EDWARDS AIR FORCE BASE, Calif. --
On Jan. 28, 1958, 33-year-old test pilot Tom Kilgariff was killed when his Douglas A-3D Skywarrior caught fire, broke apart and crashed in a field just west of Barstow, California.
The wife and children he left behind eventually moved away and went on with their lives in other parts of the country.
Fast forward nearly 60 years. A woman from Alabama is visiting her deceased father’s siblings in California when she gets curious about her father’s workplace and the job that took his life.
Ceil Davis and her husband, Bob, decided they’d like to visit Edwards Air Force Base by taking the Friday public tour in February 2016, but found out that it’s not that simple.
“I thought sometime I’d like to come out and see what it’s like,” she said. “We tried the public tour but found it was booked months in advance.”
They signed up for the next available tour – October, 2016 – and planned their next trip to California around it.
During the tour, the host, Steve Zapka of 412th Test Wing Public Affairs, happened to mention the restored A-3 the Air Force Flight Test Museum had in storage.
“That was the plane my dad flew when he died,” Davis said. “So I asked him, “Where is the restored plane?”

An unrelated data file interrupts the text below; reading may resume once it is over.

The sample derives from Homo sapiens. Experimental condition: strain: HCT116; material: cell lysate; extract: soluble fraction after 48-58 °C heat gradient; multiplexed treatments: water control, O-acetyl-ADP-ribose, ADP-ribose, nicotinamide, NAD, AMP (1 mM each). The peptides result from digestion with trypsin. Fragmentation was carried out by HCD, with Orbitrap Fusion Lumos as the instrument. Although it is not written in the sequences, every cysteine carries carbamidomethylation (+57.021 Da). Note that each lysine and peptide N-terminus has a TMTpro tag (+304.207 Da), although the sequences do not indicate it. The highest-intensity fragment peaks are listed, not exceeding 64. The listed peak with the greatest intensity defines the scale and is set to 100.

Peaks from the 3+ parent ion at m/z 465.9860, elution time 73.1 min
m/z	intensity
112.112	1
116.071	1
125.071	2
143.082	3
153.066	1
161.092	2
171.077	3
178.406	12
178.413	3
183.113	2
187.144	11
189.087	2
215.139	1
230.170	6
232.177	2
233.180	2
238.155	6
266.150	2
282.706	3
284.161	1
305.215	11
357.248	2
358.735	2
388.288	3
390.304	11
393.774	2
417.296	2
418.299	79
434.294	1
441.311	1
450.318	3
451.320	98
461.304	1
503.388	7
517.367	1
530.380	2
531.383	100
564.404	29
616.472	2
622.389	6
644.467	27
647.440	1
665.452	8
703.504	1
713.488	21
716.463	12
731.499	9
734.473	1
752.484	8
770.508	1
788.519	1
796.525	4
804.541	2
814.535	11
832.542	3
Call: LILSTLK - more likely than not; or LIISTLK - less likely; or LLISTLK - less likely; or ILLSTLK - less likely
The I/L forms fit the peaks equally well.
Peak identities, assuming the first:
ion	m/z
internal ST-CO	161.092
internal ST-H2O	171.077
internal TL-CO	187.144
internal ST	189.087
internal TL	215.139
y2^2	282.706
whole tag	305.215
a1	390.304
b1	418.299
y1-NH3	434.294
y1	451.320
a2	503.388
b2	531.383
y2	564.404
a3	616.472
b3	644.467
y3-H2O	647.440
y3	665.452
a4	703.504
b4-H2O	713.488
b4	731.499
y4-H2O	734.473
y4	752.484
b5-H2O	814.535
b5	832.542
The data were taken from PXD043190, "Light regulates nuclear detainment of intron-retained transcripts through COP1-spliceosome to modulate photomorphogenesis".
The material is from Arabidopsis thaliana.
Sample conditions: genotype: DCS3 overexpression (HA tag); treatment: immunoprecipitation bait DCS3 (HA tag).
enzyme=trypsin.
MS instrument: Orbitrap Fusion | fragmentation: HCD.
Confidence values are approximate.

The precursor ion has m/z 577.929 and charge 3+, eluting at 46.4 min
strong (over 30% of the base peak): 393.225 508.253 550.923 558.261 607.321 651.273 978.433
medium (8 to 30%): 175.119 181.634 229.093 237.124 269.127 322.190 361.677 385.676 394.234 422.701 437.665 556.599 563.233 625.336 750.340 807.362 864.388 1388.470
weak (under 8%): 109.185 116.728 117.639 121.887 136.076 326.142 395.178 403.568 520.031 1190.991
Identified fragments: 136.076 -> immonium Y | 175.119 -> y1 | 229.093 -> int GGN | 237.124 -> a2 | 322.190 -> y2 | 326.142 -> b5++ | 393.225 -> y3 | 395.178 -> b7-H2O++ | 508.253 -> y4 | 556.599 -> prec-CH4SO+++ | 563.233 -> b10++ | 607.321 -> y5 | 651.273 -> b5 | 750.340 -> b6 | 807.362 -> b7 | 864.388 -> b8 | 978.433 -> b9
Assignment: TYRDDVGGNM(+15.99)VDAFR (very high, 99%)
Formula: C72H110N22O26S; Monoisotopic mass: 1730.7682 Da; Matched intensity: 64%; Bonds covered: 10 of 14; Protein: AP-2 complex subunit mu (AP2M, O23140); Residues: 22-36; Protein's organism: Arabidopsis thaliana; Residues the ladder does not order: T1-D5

Zapka ended up introducing Davis to Tony Moore of the Air Force Flight Test Museum, who offered to sponsor her back for a personal visit to the aircraft and an excursion to the crash site.
Davis, who was four when her father died, said she wasn’t really sure she wanted to do that. She wanted to stay anonymous, but after her mother passed she found a bunch of old 8x10 photos. “They were official Air Force photos of people, aircraft and the like. They really connected me with my past and started all the research.”
She eventually contacted Moore, who arranged last month’s visit. They visited the restored aircraft, where she got some pictures in the cockpit, and then they visited the history office.
“We scanned all the photos, and we have some the history office didn’t have,” Davis said. “There was one of my dad with the F-5, and his wingman was Alan Shepherd.”
Moore also took Davis to the decades-old crash site.
“We know most of the crash sites in the area,” Moore said. “After some research, we found the site to within a few acres.”
Moore said that some of the old crash sites are undisturbed and artifacts can be easily found, but this site had been farmed for the last 58 years.
“After a couple of hours walking the area, we had nothing,” Davis said.
As they were almost ready to give up and leave, they looked at the ground by their feet and there was a piece of charred and melted plexiglass, which matched the type used in the A-3D cockpit.
“It was extremely surreal. A really weird, emotional thing,” Davis said.
She added to the surreal statement, mentioning that her father was also one of the six founding members of the Society of Experimental Test Pilots and that he was chairman of the equipment and safety committee.